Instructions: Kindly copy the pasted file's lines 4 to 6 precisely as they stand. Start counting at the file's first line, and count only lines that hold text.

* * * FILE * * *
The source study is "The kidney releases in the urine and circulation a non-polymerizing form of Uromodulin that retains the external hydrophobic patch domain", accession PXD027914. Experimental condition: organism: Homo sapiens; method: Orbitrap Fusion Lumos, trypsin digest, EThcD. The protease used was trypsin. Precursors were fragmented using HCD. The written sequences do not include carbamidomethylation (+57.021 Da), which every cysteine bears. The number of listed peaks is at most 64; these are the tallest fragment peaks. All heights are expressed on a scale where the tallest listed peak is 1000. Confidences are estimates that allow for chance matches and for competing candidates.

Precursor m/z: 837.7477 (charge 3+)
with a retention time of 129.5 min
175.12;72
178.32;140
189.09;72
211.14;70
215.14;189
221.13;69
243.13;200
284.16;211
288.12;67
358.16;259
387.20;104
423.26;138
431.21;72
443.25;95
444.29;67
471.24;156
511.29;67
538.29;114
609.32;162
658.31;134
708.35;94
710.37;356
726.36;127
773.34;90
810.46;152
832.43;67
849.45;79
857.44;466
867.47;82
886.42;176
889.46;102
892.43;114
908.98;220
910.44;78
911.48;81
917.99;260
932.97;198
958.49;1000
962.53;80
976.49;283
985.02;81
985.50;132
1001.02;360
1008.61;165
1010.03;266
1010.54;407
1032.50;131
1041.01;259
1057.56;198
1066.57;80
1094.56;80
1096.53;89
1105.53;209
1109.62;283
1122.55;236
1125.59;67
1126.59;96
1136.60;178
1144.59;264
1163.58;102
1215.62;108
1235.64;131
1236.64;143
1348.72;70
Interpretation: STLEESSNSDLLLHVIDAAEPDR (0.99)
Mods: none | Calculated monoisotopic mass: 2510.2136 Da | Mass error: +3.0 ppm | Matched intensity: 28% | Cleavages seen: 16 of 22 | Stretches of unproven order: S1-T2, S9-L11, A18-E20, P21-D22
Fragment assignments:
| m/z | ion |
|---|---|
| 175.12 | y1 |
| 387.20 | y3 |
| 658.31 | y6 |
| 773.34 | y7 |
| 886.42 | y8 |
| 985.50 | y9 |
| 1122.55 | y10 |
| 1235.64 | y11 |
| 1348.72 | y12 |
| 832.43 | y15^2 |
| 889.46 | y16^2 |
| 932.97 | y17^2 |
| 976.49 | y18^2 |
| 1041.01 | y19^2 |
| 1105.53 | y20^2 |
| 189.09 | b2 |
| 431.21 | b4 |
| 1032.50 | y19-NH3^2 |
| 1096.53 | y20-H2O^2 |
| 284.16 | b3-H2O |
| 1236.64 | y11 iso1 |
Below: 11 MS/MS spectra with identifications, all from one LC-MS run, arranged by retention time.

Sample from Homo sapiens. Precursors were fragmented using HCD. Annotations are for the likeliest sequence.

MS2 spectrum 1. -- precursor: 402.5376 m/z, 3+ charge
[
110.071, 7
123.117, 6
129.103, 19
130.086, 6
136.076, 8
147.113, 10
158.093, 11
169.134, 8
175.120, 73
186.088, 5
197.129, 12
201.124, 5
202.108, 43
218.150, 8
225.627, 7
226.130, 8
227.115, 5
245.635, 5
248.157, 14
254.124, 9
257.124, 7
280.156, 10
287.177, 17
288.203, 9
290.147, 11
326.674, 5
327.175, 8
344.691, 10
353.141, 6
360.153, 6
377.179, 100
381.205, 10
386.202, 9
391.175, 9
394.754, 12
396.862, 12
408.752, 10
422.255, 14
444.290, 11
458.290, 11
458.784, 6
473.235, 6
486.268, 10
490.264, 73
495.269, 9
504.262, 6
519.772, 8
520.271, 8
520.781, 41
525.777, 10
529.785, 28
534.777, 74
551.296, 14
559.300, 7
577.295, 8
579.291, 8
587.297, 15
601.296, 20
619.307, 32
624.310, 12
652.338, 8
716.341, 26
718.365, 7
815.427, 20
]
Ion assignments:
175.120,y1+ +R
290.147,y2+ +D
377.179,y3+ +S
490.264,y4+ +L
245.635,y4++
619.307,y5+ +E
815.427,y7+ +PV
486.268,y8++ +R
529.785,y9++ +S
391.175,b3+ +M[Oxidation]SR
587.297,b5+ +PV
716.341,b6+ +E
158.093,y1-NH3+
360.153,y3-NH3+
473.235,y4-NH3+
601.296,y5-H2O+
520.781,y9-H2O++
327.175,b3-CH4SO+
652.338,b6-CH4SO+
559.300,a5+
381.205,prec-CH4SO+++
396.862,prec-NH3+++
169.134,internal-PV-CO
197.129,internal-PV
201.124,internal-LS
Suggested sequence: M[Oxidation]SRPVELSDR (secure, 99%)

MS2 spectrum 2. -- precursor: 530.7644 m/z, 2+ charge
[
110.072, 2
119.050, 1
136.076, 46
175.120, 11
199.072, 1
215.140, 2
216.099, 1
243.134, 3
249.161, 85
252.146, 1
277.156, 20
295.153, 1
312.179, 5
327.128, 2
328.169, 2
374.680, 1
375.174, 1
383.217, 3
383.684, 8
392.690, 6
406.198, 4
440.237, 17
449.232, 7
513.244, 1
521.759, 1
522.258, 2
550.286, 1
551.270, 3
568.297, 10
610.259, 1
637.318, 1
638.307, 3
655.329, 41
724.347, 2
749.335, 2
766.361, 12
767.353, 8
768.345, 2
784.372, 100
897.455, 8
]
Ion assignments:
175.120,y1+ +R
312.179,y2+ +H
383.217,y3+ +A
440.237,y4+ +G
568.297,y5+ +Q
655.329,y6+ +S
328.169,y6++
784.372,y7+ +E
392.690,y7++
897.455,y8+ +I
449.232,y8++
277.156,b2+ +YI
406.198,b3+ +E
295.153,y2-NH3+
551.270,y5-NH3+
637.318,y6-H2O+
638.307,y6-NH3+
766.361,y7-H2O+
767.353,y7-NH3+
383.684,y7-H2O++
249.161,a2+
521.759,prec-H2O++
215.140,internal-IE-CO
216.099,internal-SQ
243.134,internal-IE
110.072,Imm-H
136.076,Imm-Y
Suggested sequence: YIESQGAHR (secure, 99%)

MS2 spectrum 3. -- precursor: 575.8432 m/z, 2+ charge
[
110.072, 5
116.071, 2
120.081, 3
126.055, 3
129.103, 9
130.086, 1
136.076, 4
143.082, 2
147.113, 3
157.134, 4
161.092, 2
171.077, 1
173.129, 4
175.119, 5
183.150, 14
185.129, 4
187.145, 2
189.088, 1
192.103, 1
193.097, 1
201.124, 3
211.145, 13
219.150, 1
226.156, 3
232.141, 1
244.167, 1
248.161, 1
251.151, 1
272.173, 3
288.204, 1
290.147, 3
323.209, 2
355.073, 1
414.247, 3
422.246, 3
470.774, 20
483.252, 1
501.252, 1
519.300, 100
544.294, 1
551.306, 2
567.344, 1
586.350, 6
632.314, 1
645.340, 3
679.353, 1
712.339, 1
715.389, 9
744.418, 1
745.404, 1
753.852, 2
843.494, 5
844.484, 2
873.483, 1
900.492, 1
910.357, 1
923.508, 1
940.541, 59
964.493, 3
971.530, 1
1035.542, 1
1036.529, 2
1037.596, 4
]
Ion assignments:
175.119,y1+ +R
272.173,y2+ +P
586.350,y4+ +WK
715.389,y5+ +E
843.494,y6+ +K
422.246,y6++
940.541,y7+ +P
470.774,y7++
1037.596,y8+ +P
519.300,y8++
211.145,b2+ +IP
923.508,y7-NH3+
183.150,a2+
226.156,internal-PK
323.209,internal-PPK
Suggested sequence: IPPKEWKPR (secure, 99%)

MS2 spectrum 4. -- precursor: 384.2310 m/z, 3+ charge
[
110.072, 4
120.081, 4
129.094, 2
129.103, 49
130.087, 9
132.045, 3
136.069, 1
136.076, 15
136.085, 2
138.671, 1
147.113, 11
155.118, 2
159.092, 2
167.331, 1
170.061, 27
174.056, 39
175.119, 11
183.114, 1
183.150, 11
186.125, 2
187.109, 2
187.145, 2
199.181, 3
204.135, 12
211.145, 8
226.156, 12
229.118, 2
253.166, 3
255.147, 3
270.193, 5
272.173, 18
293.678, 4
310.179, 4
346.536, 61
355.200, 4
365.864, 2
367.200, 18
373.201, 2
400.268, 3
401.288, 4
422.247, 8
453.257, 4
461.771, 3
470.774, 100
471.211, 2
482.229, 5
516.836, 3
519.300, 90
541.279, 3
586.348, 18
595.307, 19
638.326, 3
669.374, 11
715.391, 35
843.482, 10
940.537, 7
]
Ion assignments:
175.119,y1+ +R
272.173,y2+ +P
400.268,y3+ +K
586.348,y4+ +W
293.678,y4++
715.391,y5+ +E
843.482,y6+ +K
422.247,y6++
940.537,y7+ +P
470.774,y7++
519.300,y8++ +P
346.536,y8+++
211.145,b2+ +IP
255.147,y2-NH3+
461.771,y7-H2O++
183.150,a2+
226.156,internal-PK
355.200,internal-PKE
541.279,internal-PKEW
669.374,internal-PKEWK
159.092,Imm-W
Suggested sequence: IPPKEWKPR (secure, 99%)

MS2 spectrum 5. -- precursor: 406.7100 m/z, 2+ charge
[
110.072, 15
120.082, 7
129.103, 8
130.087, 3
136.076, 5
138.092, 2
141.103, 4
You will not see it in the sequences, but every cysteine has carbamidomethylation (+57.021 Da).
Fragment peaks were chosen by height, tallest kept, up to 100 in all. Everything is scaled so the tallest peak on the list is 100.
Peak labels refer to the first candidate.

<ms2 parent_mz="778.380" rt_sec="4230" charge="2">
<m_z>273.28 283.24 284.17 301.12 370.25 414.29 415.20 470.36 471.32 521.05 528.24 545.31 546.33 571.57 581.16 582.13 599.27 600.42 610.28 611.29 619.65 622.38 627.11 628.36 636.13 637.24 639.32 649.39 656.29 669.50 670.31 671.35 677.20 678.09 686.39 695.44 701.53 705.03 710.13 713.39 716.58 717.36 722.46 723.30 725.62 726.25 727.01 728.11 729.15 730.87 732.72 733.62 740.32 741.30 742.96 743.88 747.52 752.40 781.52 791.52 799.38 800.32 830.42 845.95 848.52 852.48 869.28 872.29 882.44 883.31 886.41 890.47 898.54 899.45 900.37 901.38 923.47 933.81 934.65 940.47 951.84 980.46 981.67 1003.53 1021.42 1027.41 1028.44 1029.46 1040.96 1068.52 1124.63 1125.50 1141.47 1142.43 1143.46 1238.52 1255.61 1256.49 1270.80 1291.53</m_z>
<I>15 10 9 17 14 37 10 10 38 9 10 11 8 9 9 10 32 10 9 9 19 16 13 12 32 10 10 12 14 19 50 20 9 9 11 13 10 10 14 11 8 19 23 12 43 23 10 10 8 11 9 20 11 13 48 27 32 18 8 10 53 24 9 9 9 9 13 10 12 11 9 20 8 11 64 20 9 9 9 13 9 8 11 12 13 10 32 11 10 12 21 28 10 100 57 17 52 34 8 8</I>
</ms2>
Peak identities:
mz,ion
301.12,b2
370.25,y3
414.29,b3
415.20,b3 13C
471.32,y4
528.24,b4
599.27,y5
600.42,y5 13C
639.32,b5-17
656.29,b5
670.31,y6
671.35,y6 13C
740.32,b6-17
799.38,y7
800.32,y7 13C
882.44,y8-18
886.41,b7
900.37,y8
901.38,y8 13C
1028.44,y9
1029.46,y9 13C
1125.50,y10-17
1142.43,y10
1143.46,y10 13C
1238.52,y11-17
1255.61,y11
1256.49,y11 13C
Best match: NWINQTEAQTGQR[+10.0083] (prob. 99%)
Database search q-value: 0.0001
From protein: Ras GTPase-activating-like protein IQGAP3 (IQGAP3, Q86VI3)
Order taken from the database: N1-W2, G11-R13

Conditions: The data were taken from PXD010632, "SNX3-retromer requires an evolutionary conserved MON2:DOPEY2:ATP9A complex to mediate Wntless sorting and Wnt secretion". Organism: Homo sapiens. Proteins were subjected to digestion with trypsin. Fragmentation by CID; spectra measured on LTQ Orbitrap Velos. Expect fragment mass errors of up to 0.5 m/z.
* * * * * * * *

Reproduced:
175.12;72
178.32;140
189.09;72